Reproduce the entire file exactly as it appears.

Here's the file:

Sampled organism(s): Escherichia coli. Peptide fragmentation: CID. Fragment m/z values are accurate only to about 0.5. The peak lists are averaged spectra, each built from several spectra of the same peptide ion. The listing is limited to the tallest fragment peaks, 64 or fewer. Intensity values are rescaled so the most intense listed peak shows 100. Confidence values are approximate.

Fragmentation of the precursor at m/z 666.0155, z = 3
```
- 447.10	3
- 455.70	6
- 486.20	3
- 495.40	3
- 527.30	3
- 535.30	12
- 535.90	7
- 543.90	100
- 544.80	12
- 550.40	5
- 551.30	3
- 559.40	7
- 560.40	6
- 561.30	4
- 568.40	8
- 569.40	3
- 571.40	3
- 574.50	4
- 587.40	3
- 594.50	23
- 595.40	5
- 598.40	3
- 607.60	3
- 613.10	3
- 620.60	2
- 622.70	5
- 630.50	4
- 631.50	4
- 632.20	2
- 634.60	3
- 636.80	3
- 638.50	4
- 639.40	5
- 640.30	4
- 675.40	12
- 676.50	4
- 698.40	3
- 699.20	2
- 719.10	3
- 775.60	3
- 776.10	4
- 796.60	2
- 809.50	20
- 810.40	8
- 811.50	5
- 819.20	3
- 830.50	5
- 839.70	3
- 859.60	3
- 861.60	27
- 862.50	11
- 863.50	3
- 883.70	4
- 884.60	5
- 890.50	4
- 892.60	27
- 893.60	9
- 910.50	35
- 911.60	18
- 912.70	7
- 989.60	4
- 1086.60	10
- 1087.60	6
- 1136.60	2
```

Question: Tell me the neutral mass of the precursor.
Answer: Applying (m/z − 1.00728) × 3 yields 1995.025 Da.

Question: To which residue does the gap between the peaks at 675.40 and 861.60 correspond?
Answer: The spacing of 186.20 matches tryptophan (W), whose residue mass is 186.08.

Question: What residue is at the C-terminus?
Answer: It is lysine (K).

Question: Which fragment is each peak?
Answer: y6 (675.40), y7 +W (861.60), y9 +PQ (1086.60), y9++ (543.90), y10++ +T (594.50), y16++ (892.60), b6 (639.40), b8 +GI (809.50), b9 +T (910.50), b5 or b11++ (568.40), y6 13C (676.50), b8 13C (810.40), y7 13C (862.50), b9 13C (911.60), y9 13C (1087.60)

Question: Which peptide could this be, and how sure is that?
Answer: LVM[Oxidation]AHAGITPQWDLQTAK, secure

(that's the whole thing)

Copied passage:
Sampled organism(s): Escherichia coli. Peptide fragmentation: CID. Fragment m/z values are accurate only to about 0.5. The peak lists are averaged spectra, each built from several spectra of the same peptide ion. The listing is limited to the tallest fragment peaks, 64 or fewer. Intensity values are rescaled so the most intense listed peak shows 100. Confidence values are approximate.

Fragmentation of the precursor at m/z 666.0155, z = 3
```
- 447.10	3
- 455.70	6
- 486.20	3
- 495.40	3
- 527.30	3
- 535.30	12
- 535.90	7
- 543.90	100
- 544.80	12
- 550.40	5
- 551.30	3
- 559.40	7
- 560.40	6
- 561.30	4
- 568.40	8
- 569.40	3
- 571.40	3
- 574.50	4
- 587.40	3
- 594.50	23
- 595.40	5
- 598.40	3
- 607.60	3
- 613.10	3
- 620.60	2
- 622.70	5
- 630.50	4
- 631.50	4
- 632.20	2
- 634.60	3
- 636.80	3
- 638.50	4
- 639.40	5
- 640.30	4
- 675.40	12
- 676.50	4
- 698.40	3
- 699.20	2
- 719.10	3
- 775.60	3
- 776.10	4
- 796.60	2
- 809.50	20
- 810.40	8
- 811.50	5
- 819.20	3
- 830.50	5
- 839.70	3
- 859.60	3
- 861.60	27
- 862.50	11
- 863.50	3
- 883.70	4
- 884.60	5
- 890.50	4
- 892.60	27
- 893.60	9
- 910.50	35
- 911.60	18
- 912.70	7
- 989.60	4
- 1086.60	10
- 1087.60	6
- 1136.60	2
```

Question: Tell me the neutral mass of the precursor.
Answer: Applying (m/z − 1.00728) × 3 yields 1995.025 Da.

Question: To which residue does the gap between the peaks at 675.40 and 861.60 correspond?
Answer: The spacing of 186.20 matches tryptophan (W), whose residue mass is 186.08.

Question: What residue is at the C-terminus?
Answer: It is lysine (K).

Question: Which fragment is each peak?
Answer: y6 (675.40), y7 +W (861.60), y9 +PQ (1086.60), y9++ (543.90), y10++ +T (594.50), y16++ (892.60), b6 (639.40), b8 +GI (809.50), b9 +T (910.50), b5 or b11++ (568.40), y6 13C (676.50), b8 13C (810.40), y7 13C (862.50), b9 13C (911.60), y9 13C (1087.60)

Question: Which peptide could this be, and how sure is that?
Answer: LVM[Oxidation]AHAGITPQWDLQTAK, secure